• In October 2005, in a historic first, the U.N. adopted an Israeli resolution, designating January 27 as an annual "International Day of Commemoration in Memory of the Victims of the Holocaust," which was officially observed in January 2006. The Israeli resolution also urged U.N. members to teach future generations the lessons of the genocide so that it will not be repeated in the future.

  • And after six decades of rejection, Israel was allowed to join the International Red Cross under its own banner, the Red Crystal. The price of admission, however, was relinquishing its symbol, the Red Star of David. "If that's a victory," quipped the Wall Street Journal in an editorial, "we'd hate to see a defeat."


A Black Sheep Among Nations

For decades, Israel has been the black sheep within the United Nations and the list of grievances against Israel is long:

  • Only in 1991, the U.N. abolished a resolution equating Zionism with racism.

  • Israel was the only country in the U.N. that for decades was excluded from full membership in the regional grouping system — until it was included in 2000 in the 30-member "Western European and Others" group, which also includes the United States, Canada and Australia.
  • Some 20 of the 70 annual U.N. resolutions address Israel-related issues — a country like Sudan and its involvement in the genocide in Darfur, however, has never received any censure. Six out of ten of all Emergency Special Sessions of the General Assembly have been devoted to criticizing Israel.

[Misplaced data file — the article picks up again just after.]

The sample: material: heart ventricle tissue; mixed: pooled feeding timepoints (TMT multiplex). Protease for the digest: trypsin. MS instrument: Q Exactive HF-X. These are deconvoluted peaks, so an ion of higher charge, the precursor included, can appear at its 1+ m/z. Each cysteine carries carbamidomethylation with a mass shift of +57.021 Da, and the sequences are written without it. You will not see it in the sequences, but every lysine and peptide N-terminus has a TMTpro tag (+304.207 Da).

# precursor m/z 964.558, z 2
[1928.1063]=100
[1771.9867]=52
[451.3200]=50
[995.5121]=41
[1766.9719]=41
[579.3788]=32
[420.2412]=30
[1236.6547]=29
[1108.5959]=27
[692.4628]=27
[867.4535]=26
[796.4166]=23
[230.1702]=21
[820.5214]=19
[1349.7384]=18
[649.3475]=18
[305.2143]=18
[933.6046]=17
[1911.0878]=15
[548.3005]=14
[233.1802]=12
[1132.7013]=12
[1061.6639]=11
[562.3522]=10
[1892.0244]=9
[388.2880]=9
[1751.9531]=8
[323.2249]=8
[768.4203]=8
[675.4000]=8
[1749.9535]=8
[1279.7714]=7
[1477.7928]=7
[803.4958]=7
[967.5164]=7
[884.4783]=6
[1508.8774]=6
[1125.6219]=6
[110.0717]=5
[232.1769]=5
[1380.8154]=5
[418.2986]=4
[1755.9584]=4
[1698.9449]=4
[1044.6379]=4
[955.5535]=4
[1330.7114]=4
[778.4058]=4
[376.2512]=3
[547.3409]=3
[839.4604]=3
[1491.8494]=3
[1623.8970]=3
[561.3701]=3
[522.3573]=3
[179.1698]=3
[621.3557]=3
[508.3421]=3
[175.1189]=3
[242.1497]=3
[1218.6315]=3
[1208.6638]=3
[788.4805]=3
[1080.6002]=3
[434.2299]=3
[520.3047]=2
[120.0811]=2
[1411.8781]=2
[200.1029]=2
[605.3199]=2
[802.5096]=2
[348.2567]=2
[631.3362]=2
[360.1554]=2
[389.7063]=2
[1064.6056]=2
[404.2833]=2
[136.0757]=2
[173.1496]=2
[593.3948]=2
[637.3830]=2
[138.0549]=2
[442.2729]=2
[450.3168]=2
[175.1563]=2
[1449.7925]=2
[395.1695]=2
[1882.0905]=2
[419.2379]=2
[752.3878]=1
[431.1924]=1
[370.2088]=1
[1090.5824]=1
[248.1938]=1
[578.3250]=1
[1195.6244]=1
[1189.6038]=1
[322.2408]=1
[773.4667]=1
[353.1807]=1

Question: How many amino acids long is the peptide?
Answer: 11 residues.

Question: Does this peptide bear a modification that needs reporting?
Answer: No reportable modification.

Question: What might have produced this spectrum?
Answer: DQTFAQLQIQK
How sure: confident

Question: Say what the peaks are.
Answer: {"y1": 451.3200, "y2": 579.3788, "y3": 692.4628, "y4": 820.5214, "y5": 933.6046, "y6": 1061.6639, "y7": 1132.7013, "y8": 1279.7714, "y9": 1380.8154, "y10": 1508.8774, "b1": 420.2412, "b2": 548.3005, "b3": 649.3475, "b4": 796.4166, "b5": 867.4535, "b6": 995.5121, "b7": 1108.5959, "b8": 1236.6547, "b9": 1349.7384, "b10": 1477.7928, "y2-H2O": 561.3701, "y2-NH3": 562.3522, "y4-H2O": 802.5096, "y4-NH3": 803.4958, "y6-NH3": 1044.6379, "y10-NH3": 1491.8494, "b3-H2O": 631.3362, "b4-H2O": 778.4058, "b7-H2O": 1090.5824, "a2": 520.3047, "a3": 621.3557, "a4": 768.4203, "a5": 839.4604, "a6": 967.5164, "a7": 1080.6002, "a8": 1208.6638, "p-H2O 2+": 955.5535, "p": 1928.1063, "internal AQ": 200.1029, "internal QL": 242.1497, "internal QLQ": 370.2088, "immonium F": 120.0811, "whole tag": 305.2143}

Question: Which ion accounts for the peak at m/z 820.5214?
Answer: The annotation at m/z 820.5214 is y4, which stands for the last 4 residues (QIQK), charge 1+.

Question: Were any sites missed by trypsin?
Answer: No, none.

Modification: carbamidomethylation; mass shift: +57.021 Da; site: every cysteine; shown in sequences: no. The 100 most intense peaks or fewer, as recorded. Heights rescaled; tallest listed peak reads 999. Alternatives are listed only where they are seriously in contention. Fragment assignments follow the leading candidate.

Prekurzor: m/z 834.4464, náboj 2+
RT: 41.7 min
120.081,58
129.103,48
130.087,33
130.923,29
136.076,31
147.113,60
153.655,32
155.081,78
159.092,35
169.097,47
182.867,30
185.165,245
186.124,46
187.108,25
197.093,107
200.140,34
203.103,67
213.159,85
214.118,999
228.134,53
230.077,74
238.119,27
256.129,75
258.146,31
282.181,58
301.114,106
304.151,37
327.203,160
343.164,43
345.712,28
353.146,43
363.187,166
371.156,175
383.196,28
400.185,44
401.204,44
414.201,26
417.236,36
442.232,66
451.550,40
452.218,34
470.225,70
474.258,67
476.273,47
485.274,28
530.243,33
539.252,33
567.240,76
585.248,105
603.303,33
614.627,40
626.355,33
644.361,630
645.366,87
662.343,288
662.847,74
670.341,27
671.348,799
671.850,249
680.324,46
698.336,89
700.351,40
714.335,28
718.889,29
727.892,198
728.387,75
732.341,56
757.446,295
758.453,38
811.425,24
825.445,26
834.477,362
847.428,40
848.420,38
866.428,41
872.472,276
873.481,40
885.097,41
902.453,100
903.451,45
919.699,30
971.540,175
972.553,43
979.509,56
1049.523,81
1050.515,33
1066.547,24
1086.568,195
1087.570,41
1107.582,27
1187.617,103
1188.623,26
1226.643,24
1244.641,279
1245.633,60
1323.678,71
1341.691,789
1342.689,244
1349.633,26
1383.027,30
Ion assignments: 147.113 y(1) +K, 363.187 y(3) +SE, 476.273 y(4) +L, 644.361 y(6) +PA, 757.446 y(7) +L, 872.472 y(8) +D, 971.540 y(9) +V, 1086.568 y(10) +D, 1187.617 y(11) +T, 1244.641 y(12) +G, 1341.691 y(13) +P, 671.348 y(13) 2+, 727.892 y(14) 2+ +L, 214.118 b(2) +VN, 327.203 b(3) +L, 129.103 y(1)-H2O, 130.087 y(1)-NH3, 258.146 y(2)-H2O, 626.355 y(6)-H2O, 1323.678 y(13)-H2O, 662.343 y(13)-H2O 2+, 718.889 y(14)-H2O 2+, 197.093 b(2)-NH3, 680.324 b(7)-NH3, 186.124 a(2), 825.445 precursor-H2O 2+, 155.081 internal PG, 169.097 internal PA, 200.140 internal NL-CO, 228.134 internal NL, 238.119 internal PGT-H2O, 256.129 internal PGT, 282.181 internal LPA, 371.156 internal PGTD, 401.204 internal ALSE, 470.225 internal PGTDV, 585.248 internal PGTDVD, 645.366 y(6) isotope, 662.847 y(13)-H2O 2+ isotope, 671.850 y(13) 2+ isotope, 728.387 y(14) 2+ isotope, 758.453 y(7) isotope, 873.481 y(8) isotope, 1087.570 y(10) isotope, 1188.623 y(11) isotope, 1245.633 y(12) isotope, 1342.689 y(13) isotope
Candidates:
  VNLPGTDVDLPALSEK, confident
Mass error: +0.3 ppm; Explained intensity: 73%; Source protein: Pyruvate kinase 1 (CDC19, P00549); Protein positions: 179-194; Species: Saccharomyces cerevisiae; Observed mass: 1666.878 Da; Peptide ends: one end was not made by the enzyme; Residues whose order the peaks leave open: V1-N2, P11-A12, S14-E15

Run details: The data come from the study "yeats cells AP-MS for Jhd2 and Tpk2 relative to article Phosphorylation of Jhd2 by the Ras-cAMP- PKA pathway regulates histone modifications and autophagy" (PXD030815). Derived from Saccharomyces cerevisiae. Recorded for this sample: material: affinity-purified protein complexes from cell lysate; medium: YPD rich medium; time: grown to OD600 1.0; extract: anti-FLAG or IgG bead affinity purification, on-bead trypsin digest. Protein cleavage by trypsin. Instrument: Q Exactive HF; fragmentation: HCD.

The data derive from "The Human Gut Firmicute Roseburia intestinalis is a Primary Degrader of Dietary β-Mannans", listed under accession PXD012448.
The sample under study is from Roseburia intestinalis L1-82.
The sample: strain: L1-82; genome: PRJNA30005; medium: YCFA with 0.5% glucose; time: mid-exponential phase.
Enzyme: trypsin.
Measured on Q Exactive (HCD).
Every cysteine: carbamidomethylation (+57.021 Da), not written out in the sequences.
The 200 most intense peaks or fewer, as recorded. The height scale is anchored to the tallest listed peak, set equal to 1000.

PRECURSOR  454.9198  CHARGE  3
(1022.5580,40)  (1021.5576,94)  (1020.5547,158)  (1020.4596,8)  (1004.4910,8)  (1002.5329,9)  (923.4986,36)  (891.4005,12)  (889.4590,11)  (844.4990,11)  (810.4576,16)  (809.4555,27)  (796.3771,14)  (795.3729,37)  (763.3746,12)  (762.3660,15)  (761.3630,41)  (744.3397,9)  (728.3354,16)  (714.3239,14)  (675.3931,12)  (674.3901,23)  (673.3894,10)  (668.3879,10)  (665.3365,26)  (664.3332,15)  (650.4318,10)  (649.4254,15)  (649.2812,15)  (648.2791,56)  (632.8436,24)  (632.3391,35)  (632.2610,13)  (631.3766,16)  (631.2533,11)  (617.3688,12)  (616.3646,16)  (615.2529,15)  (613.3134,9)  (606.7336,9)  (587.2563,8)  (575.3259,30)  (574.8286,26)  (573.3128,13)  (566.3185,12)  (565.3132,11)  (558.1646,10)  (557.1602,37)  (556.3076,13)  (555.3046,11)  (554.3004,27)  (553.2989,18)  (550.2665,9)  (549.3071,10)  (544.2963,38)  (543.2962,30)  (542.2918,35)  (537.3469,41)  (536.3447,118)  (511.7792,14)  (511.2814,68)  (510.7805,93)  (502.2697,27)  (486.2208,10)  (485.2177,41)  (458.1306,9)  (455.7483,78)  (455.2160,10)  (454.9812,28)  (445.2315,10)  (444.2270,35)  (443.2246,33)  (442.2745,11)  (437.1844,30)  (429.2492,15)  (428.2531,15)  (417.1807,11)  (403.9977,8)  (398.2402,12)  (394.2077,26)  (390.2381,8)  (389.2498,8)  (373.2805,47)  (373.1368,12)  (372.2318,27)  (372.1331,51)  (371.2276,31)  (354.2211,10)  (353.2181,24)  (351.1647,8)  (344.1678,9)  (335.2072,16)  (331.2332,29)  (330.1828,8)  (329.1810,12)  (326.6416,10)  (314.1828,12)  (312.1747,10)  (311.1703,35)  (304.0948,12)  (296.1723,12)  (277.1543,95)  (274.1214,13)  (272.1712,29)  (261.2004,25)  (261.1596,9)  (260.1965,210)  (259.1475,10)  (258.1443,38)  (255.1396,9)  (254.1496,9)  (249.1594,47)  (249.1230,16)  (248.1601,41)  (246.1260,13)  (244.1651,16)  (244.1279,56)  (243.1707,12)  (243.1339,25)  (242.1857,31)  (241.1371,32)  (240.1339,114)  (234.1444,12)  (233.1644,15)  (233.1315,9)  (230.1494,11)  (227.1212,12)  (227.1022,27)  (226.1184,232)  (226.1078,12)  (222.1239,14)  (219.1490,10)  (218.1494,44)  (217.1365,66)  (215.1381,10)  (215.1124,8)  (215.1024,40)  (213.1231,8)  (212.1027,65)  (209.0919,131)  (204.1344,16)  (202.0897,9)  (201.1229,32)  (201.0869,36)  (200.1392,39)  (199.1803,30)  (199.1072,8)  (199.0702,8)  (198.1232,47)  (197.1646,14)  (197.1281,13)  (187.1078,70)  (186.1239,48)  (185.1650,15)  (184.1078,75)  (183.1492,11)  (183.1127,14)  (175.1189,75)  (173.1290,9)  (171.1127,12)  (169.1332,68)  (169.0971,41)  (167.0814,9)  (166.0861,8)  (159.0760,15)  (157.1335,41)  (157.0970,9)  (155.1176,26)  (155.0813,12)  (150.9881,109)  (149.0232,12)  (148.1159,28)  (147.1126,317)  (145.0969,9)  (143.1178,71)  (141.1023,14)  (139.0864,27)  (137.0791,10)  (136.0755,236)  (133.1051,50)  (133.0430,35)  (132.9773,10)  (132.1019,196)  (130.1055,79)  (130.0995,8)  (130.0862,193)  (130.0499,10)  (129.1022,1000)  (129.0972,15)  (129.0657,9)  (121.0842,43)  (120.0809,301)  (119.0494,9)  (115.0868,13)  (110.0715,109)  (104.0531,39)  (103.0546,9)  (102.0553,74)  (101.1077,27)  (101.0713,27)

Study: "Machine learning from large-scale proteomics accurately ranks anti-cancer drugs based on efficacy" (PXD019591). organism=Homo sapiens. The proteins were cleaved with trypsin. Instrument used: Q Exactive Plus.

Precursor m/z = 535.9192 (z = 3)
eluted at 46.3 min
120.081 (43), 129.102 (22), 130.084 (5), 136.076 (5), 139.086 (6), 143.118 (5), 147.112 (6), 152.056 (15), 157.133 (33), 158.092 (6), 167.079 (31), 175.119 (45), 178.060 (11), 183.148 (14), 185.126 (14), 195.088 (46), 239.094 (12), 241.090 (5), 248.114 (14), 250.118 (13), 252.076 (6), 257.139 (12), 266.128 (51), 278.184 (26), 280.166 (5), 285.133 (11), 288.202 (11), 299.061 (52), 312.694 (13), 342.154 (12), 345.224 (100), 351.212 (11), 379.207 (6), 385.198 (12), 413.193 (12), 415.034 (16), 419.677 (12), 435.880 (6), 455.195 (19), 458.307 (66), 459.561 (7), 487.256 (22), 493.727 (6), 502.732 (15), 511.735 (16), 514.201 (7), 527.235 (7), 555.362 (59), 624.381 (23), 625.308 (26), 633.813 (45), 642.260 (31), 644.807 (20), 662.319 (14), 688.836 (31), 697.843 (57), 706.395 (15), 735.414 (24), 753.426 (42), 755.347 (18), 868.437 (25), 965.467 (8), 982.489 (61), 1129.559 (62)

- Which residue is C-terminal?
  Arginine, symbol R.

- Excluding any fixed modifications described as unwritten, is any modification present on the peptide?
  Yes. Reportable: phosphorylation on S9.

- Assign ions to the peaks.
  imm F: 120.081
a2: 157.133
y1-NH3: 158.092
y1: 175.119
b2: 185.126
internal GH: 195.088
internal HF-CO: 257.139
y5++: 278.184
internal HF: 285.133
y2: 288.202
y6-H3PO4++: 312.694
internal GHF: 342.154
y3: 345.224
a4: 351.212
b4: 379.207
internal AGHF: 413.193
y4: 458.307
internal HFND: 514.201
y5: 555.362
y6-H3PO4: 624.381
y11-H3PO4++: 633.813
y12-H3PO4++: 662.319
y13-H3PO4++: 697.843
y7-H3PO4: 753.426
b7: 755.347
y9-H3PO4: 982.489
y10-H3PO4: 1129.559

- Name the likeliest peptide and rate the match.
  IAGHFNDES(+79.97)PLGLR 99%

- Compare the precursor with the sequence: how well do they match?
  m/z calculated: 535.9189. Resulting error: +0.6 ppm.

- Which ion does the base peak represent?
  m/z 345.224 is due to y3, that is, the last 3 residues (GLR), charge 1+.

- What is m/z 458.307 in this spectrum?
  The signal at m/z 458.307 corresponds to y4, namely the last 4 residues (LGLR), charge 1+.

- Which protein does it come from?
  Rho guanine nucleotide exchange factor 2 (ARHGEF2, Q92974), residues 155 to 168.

• About 20 committees in the international organization openly operate against Israel. In the now defunct U.N. Commission of Human Rights, Israel had been the subject of nearly 25 percent of all debates and the target of half of the commission's 10 country-specific resolutions (the Commission had a separate agenda item focusing solely on Israel).

  • Israel was excluded in all of the Commission's regional groups (the Israeli representative was literally left standing in the corridor during the Commission's regional meetings).

  • Above all, Israel is frequently cast an enemy of human rights. And the U.N. continues treating the Mideast peace process as a zero-sum game, putting its thumbscrews mainly on Israel.

In 2003, Israel put forward its first resolution in nearly 30 years in the General Assembly; it had to withdraw it later, however, in the face of strong opposition by most member states. This draft resolution had called for the protection of Israeli children from terrorism — mirroring a similar resolution on Palestinian children that had effortlessly passed the General Assembly earlier.

And in 2005, the annual "International Day of Solidarity With the Palestinian People", held at the U.N. each year on Nov. 29 on the day the U.N. partitioned the British Palestine Mandate (which Kofi Annan described in 2002 as a "day of mourning and a day of grief"), had as a backdrop on the stage a large map of the Middle East, featuring Palestine — but not Israel.

 

For further reading:

The Permanent Mission of Israel to the United Nations

Transcript of U.N. press conference on the special session, held by Kofi Annan on Jan. 19, 2005

The official U.N. Web site dedicated to its special session commemorating the Holocaust, and an exhibition on the Holocaust

The Charter of the United Nations, signed on June 26, 1945

Mideast Truth: Links to resources, articles and documents on "Israel vs. the U.N."

Eye on the U.N., A project of the Hudson Institute, New York